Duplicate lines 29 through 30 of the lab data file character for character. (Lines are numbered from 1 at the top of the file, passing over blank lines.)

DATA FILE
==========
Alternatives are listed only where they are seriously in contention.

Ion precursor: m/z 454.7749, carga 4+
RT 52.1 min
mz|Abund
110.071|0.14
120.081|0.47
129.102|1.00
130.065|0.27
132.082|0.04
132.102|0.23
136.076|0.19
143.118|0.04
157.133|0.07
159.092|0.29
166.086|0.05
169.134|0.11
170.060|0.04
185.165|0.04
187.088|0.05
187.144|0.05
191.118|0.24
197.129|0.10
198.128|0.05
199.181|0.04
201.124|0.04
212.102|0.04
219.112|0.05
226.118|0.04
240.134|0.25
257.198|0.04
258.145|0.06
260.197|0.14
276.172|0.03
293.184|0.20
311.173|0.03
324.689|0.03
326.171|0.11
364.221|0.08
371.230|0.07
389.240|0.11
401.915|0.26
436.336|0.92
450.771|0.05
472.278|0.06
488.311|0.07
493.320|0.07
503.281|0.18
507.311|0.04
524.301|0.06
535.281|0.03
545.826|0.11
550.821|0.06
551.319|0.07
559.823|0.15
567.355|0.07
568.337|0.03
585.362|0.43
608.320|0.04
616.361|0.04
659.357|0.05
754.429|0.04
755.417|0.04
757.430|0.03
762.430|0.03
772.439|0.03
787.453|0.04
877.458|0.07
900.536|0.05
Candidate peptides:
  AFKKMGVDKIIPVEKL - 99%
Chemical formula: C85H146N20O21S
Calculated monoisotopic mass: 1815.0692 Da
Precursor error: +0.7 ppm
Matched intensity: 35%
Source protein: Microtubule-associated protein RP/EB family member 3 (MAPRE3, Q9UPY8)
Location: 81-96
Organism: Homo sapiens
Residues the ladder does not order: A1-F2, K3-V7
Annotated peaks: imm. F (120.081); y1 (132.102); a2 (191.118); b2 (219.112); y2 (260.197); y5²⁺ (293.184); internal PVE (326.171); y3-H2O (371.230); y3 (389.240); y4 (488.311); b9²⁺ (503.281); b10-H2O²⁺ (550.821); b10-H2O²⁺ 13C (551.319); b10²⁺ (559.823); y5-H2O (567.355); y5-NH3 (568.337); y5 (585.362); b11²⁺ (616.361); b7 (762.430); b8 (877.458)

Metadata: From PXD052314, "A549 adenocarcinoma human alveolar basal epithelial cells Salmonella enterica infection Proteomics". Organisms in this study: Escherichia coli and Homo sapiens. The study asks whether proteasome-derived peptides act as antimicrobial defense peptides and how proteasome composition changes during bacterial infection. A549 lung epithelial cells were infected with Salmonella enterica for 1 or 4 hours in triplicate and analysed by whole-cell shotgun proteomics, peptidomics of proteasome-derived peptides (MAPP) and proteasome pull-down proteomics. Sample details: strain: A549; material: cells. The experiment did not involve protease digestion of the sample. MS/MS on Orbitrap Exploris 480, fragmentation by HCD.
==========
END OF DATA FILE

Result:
240.134|0.25
257.198|0.04